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Becoming More Optimistic March 2011

Dear Fellow Nurse,

Last week when I arrived at a hotel at one o’clock in the morning, I was greeted by the energetic and friendly bellman in this photograph. His name is Harry. He’s 82 years old, works 24 hours a week, and exudes good health and a love of life!

As we walked to my room, Harry told me about some of his secrets to successful aging and the importance of a positive attitude. It was very encouraging to see how mentally sharp and physically active an 82 year old can be! Harry is a living testament to the connection between an optimistic mindset and health and longevity.

Recent research confirms what Harry already knew – a positive attitude helps to protect your health and brings greater happiness. Studies show that optimists earn more money, have stronger immune systems, are more likely to help others, have stronger support systems, are more productive, feel less stressed, are more energetic and live longer lives.

We hope this newsletter will provide you with strategies and resources to help you and your patients become more optimistic.

Happy Spring!

Janet Fontana, RN, MA

Can Optimism be Learned?

Yes! While there is a genetic tendency to be either an optimist or a pessimist, Martin Seligman, PhD of the University of Pennsylvania has conducted numerous studies showing that adults and children can learn skills that will improve their ability to see the glass half-full.

The most effective ways to develop a more optimistic outlook include:

• Challenge negative thoughts

• Adopt an attitude of gratitude

• Live in the moment

• Engage in activities that bring you meaning and a sense of purpose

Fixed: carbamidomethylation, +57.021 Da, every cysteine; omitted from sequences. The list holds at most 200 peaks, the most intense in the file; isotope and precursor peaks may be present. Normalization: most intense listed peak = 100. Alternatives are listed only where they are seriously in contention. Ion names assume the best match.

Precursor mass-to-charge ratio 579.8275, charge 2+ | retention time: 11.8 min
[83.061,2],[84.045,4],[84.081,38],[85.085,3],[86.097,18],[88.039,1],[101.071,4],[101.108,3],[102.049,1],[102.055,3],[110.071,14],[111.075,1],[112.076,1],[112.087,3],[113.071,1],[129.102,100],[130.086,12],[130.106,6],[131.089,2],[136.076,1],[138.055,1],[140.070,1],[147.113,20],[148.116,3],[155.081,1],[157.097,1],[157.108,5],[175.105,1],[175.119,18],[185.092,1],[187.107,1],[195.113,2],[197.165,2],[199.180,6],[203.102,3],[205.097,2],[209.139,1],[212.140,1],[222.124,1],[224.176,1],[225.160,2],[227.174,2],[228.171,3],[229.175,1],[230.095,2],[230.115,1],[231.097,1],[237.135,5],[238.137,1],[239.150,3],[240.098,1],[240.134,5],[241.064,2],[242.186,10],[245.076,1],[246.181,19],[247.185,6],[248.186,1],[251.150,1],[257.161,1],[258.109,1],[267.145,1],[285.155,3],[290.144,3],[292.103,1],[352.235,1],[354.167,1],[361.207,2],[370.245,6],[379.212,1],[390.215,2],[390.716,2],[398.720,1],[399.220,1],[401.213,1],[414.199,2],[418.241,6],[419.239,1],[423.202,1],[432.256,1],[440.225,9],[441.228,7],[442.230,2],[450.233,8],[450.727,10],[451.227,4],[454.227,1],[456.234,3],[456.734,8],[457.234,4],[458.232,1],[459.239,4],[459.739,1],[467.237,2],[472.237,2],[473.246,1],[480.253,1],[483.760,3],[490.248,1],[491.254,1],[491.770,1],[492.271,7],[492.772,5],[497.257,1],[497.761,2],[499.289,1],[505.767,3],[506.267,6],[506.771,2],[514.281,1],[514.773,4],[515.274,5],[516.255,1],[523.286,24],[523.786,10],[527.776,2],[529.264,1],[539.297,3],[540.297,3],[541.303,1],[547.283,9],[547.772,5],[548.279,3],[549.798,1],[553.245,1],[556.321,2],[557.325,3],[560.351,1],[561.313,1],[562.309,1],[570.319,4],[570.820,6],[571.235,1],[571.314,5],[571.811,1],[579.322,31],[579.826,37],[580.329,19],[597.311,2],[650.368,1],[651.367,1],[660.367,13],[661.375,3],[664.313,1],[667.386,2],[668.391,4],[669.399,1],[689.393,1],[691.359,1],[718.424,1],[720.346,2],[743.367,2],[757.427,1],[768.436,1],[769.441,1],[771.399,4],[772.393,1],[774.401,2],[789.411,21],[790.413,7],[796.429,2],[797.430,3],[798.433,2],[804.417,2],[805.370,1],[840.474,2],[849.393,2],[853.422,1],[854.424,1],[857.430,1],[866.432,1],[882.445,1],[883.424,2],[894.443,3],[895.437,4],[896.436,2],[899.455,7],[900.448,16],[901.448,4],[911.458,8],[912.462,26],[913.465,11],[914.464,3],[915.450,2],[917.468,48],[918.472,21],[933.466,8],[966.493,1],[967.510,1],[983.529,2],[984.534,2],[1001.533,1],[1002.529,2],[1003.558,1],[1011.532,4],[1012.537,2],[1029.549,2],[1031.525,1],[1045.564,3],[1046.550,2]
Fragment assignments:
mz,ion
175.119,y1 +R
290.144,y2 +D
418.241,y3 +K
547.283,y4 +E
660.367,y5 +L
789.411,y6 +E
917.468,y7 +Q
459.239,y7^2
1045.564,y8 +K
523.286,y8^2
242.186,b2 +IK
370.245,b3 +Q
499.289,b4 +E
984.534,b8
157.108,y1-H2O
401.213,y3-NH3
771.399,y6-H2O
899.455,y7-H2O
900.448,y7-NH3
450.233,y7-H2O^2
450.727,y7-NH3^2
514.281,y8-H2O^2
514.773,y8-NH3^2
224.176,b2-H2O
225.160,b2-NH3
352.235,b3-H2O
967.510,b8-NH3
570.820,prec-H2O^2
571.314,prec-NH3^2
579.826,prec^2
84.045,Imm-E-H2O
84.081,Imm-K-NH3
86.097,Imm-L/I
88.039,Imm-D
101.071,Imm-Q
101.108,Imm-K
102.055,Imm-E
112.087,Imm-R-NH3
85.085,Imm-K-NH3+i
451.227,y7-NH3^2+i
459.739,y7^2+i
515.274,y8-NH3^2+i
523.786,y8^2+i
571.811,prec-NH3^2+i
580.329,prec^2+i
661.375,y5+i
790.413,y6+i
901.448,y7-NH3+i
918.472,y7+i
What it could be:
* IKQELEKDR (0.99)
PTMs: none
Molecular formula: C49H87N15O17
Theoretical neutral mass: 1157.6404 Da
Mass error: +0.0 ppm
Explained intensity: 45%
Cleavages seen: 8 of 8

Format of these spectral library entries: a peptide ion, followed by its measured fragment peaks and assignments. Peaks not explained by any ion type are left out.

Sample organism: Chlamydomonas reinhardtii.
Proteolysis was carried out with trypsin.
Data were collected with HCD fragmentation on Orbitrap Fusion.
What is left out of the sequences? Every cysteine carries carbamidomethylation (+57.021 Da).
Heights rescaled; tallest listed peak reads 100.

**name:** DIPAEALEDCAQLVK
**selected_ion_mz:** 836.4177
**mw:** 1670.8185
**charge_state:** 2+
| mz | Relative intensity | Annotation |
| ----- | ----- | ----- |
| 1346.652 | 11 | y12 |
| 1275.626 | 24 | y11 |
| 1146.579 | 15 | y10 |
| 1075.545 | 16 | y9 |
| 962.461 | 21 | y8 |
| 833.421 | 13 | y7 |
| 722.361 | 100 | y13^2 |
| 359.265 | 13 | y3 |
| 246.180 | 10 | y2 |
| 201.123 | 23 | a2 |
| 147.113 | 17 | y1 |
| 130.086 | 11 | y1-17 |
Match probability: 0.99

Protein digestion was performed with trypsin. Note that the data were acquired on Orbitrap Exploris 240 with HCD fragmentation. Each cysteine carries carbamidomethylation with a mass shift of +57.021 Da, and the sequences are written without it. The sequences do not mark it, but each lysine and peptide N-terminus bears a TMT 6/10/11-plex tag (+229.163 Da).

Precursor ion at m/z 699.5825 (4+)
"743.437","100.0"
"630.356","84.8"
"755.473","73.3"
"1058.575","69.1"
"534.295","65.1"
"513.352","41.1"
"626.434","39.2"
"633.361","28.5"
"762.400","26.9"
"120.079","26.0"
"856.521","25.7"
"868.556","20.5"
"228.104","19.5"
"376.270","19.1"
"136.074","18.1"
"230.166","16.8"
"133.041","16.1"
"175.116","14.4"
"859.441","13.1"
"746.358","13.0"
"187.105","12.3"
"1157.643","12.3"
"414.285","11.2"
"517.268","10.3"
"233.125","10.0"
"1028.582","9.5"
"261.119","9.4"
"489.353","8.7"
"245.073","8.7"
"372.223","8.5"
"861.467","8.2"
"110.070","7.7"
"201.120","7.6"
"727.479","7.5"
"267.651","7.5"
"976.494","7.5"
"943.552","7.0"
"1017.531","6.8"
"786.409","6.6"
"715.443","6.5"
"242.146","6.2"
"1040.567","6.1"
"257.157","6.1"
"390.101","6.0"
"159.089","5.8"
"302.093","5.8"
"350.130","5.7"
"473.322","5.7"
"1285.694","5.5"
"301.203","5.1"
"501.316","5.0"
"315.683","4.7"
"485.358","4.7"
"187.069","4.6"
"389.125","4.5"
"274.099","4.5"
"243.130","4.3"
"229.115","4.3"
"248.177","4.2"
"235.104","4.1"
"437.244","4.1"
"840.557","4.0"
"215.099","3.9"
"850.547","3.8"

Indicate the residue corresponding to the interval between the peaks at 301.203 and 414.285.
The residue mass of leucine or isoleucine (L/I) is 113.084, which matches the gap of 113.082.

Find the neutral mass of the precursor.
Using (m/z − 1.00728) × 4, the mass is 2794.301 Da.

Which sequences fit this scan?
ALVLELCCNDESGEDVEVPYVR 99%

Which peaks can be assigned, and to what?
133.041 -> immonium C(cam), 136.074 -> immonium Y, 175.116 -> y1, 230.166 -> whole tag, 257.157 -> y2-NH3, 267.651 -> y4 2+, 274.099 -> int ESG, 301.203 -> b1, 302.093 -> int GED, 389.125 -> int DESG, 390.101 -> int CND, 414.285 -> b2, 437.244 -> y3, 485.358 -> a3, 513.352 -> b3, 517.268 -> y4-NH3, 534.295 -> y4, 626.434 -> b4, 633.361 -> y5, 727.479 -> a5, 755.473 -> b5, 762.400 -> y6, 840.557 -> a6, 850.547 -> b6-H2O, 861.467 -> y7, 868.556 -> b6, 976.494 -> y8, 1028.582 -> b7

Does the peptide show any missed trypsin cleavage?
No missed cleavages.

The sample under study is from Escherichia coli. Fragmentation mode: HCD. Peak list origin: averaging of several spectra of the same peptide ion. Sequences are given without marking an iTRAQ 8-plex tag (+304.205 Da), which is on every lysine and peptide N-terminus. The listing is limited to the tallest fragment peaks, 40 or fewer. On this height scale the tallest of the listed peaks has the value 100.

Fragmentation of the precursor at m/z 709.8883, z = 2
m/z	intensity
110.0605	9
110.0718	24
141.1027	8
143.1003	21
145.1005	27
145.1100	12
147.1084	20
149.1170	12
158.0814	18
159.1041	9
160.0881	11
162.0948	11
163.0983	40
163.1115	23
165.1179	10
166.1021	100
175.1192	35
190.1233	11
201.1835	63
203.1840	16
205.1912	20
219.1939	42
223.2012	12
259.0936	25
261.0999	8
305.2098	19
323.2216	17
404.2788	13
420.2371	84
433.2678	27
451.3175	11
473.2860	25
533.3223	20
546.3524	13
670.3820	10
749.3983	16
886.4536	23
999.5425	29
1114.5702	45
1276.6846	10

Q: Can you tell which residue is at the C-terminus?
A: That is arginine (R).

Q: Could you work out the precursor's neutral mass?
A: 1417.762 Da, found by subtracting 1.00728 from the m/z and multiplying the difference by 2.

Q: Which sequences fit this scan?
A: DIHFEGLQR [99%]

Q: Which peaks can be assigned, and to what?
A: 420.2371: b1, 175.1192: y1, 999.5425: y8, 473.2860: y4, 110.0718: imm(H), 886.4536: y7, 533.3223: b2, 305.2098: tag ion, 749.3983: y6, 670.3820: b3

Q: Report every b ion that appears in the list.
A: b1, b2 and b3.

• Set personal and professional goals

• Practice relaxation techniques such as meditation, yoga and mindfulness

• Write about your best possible future

Optimist Heart Patients Prevail

According to researchers at Duke University Medical Center who followed nearly 3,000 heart patients, an optimistic outlook positively impacts outcomes. Compared to their pessimistic peers, patients with an optimistic attitude were about 30 percent more likely to be alive after 15 years.

The researchers believe that optimistic patients had better outcomes because they are more likely to remain hopeful about their recovery and follow treatment plans. Also, optimists tend to be more relaxed and have healthier coping strategies so they are less prone to the negative effects that stress can have on heart health. Archives of Internal Medicine

Featured Nursing CE Program

Do you know anyone who is dealing with unemployment, divorce, illness or other life challenges? Even the most optimistic people can find it hard to cope with major changes. In her nursing CE webinar “Change Happens,” Lenore explores the 3 stages of transition and offers many ways to help people keep a more positive outlook and move through challenges with confidence.

Quiet Worried Thinking

Take a break from the many thoughts that normally run through your mind as you enjoy deep relaxation with our 20-minute guided meditation. Buy now for $12.

Free shipping with coupon code: Relax

Suggested Resources


Authentic Happiness by Martin Seligman, PhD

It’s Not the End of the World by Joan Borysenko, PhD

Learned Optimism by Martin Seligman, PhD

Positivity by Barbara Fredrickson, PhD

The How of Happiness by Sonja Lyubomirsky, PhD

Scientifically Tested Questionnaires:

Authentic Happiness at UPenn

Happiness iPhone Application: Live Happy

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